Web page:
The Passion of the Christ, the violent movie about the last days of Jesus by filmmaker Mel Gibson, is now a Holy Week “classic.” It plays over and over on cable. Day after day, and night after night, Jesus can be viewed beaten to a bloody pulp and dying in agony, ‘for your sins.’
This glorification of violence is a betrayal of everything Jesus of Nazareth lived and died for.
The kind of conservative Christianity represented in this film glorifies violence as God’s way of “saving” us. This theology makes God into a batterer, and Jesus into the battered.
My friend and co-author for Lift Every Voice: Constructing Christian Theologies from the Underside, Mary Potter Engel, called this theology, as applied to battered women, the “Just Battering” tradition, mirroring the justification of the violence in war. Augustine did believe that war could be justified as punishment for the sin of the enemy.
For its first three centuries, however, Christianity was pacifist and salvation was the way we grew in grace; Jesus became like us so we could become like him. Christians refused to serve the “divine Caesar” and his military might, preferring to die before betraying the person and work of Jesus.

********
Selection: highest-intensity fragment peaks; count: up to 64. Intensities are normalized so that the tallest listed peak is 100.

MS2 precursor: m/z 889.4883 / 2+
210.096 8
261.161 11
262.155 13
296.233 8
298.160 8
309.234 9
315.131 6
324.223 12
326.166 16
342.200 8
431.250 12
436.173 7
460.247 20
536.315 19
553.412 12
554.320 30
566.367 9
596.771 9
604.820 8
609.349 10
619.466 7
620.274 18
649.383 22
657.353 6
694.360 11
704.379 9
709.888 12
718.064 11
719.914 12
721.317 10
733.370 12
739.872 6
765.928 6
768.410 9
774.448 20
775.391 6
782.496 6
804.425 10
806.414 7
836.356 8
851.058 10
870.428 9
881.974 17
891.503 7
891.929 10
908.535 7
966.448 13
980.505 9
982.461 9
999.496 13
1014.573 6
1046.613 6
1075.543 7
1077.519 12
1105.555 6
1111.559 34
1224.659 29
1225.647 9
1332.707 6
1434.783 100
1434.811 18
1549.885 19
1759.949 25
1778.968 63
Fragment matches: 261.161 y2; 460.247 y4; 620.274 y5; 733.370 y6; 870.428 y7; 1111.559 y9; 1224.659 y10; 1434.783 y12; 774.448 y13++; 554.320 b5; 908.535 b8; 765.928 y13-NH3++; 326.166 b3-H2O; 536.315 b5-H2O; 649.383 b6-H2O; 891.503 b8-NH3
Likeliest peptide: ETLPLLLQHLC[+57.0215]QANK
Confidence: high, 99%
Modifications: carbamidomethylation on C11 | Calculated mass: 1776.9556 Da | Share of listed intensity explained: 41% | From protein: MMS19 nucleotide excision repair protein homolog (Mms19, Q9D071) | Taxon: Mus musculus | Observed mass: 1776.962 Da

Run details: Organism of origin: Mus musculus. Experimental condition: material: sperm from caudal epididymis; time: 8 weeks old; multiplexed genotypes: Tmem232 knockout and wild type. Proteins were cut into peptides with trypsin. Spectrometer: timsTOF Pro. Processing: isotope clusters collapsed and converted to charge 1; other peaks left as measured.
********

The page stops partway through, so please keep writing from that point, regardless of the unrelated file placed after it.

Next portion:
But after the “Peace” of Constantine, Christianity is tempted by power and falls for it. The “Holy Roman Empire” is born. Violence becomes punishment for sin, and obedience to tyrannical authority becomes the route to salvation.
Violence doesn’t save, it is sin.
Salvation is the Jesus program of feeding the hungry, caring for the sick, making peace instead of war, and we eat and drink together in just communities of sharing and equality.